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Updated: December 12, 2022 editorial

Editorial: Use measured progress to fix the rental crisis

This project "Redlining: An Economic Legacy" was conducted in partnership with the Worcester Regional Research Bureau. To read all five WBJ elements and see the full WRRB report click here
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It all sounds so simple.

At the end of its 31-page report detailing the many, many ways the 80% spike in Worcester rental prices over the past seven years is impacting the economy, neighborhoods, and residents, the Worcester Regional Research Bureau laid out a series of recommendations on ways to improve the situation.

One of the last lines summed it up nicely: “Concentrating on raising household incomes, slowing cost-growth, addressing the concerns of the most vulnerable residents, and increasing the number of available units should go a long way to ensuring that Worcester’s housing and economy remains strong in the future,” WRRB wrote in the Dec. 12 report “Static Income, Rising Costs: Renting in the Heart of the Commonwealth”.

The recommendations from the report, which was done in partnership with WBJ for the “Redlining: An Economic Legacy” project, includes:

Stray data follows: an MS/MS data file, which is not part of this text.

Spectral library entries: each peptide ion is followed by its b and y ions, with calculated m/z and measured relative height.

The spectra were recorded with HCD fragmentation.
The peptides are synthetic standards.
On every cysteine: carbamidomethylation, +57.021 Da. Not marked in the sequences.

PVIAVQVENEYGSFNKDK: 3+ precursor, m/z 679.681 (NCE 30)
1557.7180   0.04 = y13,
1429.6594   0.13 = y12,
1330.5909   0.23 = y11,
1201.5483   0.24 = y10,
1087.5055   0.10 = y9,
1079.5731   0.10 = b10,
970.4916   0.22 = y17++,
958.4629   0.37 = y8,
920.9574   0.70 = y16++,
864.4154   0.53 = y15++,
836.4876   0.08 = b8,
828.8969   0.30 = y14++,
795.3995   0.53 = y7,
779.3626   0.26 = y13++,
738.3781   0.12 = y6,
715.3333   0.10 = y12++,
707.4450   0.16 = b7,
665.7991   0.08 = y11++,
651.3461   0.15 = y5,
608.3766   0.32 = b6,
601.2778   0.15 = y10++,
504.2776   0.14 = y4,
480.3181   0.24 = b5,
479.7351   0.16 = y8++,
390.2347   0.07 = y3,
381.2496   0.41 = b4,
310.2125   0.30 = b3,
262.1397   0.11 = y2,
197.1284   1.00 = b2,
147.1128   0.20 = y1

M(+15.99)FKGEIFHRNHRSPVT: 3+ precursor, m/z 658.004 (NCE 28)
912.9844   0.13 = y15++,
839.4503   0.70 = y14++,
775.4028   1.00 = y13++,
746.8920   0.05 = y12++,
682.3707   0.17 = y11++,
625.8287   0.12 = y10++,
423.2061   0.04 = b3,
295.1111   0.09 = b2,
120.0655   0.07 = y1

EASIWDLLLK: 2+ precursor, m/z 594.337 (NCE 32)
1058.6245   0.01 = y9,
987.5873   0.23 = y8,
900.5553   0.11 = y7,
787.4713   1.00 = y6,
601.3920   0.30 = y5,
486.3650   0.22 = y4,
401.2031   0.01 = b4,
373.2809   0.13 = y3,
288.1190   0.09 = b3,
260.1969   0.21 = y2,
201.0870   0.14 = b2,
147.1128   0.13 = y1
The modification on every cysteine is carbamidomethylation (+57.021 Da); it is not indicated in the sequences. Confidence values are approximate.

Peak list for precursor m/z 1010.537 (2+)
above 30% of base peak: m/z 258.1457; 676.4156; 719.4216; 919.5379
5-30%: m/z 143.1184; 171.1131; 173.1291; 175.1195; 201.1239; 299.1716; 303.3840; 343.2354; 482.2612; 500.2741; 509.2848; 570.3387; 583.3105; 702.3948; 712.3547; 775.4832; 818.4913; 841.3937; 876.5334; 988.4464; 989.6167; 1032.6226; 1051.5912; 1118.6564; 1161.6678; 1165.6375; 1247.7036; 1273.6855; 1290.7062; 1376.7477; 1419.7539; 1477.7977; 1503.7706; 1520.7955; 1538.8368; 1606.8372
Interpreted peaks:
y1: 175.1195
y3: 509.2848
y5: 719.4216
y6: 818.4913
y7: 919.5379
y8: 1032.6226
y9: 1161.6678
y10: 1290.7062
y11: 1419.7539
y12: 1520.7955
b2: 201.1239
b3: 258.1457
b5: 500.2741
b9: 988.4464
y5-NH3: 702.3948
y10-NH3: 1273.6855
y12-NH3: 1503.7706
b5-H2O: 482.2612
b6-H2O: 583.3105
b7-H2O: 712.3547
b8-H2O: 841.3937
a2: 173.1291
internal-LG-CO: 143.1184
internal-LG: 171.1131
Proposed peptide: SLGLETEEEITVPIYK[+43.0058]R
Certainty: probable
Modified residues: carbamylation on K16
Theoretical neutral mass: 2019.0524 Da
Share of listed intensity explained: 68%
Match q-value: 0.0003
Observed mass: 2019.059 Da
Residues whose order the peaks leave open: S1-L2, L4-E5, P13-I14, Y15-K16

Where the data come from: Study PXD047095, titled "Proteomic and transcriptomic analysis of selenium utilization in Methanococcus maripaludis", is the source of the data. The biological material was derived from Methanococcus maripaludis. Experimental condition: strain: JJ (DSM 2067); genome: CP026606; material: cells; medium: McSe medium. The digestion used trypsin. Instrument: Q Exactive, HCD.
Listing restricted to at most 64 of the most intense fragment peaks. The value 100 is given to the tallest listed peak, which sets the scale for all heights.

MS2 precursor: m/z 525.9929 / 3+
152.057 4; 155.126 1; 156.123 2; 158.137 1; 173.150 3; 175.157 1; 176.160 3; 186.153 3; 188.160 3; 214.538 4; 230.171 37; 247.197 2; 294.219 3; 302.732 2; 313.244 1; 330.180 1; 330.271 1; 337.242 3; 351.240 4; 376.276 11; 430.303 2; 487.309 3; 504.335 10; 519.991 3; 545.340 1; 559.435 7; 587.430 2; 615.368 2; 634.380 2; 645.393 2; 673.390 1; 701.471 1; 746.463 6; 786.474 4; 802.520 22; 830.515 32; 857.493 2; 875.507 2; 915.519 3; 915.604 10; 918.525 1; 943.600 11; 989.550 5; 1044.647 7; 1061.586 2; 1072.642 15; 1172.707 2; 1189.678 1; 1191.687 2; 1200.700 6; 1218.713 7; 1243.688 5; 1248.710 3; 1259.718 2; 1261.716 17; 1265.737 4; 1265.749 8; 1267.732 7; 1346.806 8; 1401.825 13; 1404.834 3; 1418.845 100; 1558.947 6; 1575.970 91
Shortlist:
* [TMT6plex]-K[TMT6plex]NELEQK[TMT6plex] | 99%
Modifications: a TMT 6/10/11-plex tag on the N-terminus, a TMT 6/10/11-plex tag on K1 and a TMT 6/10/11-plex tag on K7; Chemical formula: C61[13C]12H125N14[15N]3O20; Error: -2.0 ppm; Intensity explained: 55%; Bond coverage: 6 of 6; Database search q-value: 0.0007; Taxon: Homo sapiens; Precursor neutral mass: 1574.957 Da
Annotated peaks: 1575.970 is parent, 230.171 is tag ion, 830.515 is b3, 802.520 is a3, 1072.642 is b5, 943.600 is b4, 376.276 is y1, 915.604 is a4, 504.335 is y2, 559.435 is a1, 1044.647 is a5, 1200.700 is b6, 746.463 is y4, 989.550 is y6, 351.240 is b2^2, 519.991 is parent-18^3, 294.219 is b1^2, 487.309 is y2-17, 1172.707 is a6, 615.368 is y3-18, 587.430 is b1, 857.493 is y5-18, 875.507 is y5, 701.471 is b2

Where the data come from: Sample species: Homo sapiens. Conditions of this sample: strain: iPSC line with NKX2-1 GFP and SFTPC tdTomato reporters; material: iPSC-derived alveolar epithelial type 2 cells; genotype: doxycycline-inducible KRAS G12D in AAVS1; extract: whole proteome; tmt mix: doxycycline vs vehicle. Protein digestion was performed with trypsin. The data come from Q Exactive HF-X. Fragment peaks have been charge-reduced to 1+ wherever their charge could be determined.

• The city government adopting its proposed inclusionary zoning policy to have residential developers set aside some units for affording housing;

• Using the city’s Affordable Housing Trust Fund to build more residential units; and

• Increasing funding from $10 million to $30 million for Massachusetts’ Housing Development Incentive Program to construct more housing in Gateway Cities.

These are all steps in the right direction, but as the WRRB summary illustrates, the real keys will be the much-larger, complex, and harder-to-define goals of paying people more, limiting the rise in their expenses, and building more housing fitting their needs. All are complicated to achieve in a complicated world.

Take the last one: Building more housing. New developments don’t magically appear, at no cost. A developer – either an individual or a company – needs to arrange enough upfront money to take on a risky, years-long project where any number of things will go wrong. Currently, those problems include rising construction costs, a limited supply of labor, and a potential slowdown in the economy, which could weaken demand for new housing in a year or two. The finished development needs to generate enough revenue to cover those costs, as well as its ongoing expenses. Developers generally aren’t super rich individuals who can just take a loss on a major project. Even if they are, they won’t stay super rich if their projects repeatedly generate losses.

Solutions like government money do help address these issues, but the real struggle is the effort to win over hearts and minds of businesspeople. New developments can generate profits without putting the squeeze to people. Rents can rise without forcing people from their homes. Rather than maximum profit, the goal should be striking the right balance between appropriate profits and keeping the overall community healthy and viable. Inclusionary zoning is little more than the government saying, “Take a little less profit on a handful of units so more people can afford to live in your development.” That sentiment is good for business in the long run.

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